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Focus On Basics

Volume 1, Issue C ::: September 1997

Longitudinal Study of Adult Learners

by Barbara Garner
A longitudinal study is one in which researchers follow a group of people over time - in this case, for five years or more - periodically asking the same questions, looking for change. Different than comparing pre- and post-tests to judge program impact, longitudinal studies follow individuals and take into account a wide array of variables that make a difference in people's lives. Numerous small-scale, often in-depth surveys and ethnographic longitudinal studies of adult learners have been conducted in the past, providing the field with much needed knowledge. Missing, however, is a large-scale longitudinal study, one that includes enough learners to allow us to generalize findings to the population, and one that provides us with evidence of the impact of literacy learning over time.

Three Questions

With Steve Reder, Associate Professor of Psychology at Portland State University, as principle investigator, NCSALL hopes to follow a large group of adult learners: 5,000 to 15,000 might provide a nationally representative sample. Such large numbers are needed to make sure enough representatives of key subgroups - for example, Latinas - are included. The study will look at these broad research questions: 1) the growth of the study participants - literacy abilities along with other skills and knowledge; 2) the impact of various experiences, particularly participating in literacy education programs, on the development of their literacy abilities and other skills and knowledge; and 3) the relationship between improved literacy and other skills and knowledge on important personal, social, and economic aspects of participants' lives. This information will, in turn, let us say something substantive about the impact of adult literacy education, help us design more learner-centered systems, and add to our understanding of how soft' measures of adult learning - the kind of change teachers often see but find hard to document - are related to changes in standardized test scores.

Design Challenges

The first question to answer in designing a longitudinal study is "What questions are we hoping to answer?" Through an iterative process involving many policymakers and practitioners, Reder has decided upon the three questions listed above. Next, he must decide whom to include in the survey - the range of skill levels and ages to include are just two of the decisions to be made. "The biggest question is whether to include the ESOL (English for Speakers of Other Languages) population or not. It means lots of extra work in terms of instruments, procedures, cross validation issues...," says Reder. In other words, designing instruments and questions that measure the same things in the same way across languages is difficult. And then we must ask, "Which other languages?" For each additional language, a large enough subgroup must be surveyed to provide reliable information, additional surveyors must be recruited and trained, and field procedures must be monitored to assure that one everyone's work is consistent. This quickly inflates the size, complexity, and cost of the study. Although almost everyone wants to include ESOL learners in the study, it will be challenging to secure the extra resources needed to do so. At publication date, NCSALL is still exploring the costs and tradeoffs among various study designs and target populations.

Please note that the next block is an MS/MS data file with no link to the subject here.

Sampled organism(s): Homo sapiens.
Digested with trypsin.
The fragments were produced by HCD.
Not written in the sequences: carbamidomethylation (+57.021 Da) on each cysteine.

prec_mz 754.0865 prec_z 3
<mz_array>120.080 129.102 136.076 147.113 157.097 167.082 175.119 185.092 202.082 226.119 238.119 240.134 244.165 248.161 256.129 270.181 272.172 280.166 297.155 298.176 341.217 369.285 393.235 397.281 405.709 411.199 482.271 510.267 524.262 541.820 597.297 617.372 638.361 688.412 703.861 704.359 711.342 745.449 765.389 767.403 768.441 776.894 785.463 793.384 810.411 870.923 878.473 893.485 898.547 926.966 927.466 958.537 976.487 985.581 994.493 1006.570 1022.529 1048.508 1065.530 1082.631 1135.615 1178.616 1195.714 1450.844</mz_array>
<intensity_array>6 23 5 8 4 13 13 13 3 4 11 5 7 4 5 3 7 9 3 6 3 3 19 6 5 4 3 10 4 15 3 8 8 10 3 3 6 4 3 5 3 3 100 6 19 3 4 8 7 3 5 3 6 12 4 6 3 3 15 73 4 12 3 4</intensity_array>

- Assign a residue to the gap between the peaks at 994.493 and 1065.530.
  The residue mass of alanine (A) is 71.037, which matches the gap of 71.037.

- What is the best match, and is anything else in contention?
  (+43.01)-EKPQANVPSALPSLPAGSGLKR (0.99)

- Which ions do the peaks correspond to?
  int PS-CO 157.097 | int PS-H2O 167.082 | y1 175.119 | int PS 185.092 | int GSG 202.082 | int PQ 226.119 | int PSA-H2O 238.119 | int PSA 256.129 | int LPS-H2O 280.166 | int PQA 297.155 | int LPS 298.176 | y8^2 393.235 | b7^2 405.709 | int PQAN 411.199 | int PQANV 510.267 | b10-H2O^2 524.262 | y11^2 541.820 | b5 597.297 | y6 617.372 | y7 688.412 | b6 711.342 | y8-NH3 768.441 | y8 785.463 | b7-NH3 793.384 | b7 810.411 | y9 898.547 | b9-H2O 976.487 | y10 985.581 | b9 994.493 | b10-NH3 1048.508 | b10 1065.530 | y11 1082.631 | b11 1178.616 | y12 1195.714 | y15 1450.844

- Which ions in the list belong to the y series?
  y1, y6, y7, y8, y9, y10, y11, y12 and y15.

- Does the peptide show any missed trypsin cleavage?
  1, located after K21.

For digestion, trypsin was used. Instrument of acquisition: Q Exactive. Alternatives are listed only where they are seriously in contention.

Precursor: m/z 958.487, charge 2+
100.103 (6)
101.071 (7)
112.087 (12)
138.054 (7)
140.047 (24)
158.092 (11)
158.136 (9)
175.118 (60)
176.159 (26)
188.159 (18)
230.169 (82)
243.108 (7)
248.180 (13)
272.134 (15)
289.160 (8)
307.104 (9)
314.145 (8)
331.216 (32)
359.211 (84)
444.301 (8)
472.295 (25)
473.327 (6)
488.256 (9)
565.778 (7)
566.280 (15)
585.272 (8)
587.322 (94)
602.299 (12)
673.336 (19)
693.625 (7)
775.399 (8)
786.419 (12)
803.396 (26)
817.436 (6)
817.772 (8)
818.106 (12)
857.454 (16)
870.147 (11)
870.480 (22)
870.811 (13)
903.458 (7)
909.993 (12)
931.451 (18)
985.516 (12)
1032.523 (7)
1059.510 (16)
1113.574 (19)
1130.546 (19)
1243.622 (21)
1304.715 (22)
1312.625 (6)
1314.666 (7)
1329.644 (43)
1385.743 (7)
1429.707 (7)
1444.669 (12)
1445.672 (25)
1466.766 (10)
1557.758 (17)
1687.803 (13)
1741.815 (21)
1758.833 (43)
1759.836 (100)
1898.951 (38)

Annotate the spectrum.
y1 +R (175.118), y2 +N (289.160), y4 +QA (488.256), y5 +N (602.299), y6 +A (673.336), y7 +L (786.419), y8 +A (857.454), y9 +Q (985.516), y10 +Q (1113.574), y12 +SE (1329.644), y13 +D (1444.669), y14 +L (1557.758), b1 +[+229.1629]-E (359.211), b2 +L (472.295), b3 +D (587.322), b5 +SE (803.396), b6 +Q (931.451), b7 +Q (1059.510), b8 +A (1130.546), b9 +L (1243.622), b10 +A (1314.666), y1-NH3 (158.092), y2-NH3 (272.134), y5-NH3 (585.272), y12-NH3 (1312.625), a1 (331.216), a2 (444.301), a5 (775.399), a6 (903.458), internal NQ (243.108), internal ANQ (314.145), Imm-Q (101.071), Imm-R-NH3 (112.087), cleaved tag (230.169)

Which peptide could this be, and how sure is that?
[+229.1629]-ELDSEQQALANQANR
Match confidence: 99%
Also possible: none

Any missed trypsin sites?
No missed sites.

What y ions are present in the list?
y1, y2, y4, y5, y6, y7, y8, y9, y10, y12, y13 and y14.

Since longitudinal studies are costly, NCSALL must develop cost-effective techniques for collecting needed information from participants. A major issue is keeping track of study participants between rounds - or waves'- of data collection, so that people can be inexpensively located if they move. Another issue is collecting data face-to-face as opposed to over the telephone. The initial wave will likely include questions asked and literacy assessments conducted in person, with survey staff visiting participants in their homes. Subsequent waves could be collected via telephone at a considerable cost savings compared to face-to-face interviews. But, to use telephone interviews effectively in this study, the challenge of gathering accurate information about adult learner's literacy proficiencies over the phone must be met. Reder is considering pilot-testing innovative ways to assess literacy. Whether some combination of unobtrusive methods will validly measure literacy gains over time is a question Reder and his colleagues will be looking at as they design the study.

An additional design challenge is deciding which of many possible topics to ask questions about, and how to ask them so that the answers are accurate and useful. Once survey questions are decided upon, the survey will be drafted and tested, revised and retested. At each step of the process, Reder will solicit input from members of the adult literacy field.

For updates on the longitudinal study, return to the NCSALL web page.

or contact:

Steve Reder
Portland State University
P.O. Box 751
Portland, OR 97207
phone: (503) 725-3999
fax: (503) 725-3904
and e-mail:

Updated 7/27/07 :: Copyright © 2005 NCSALL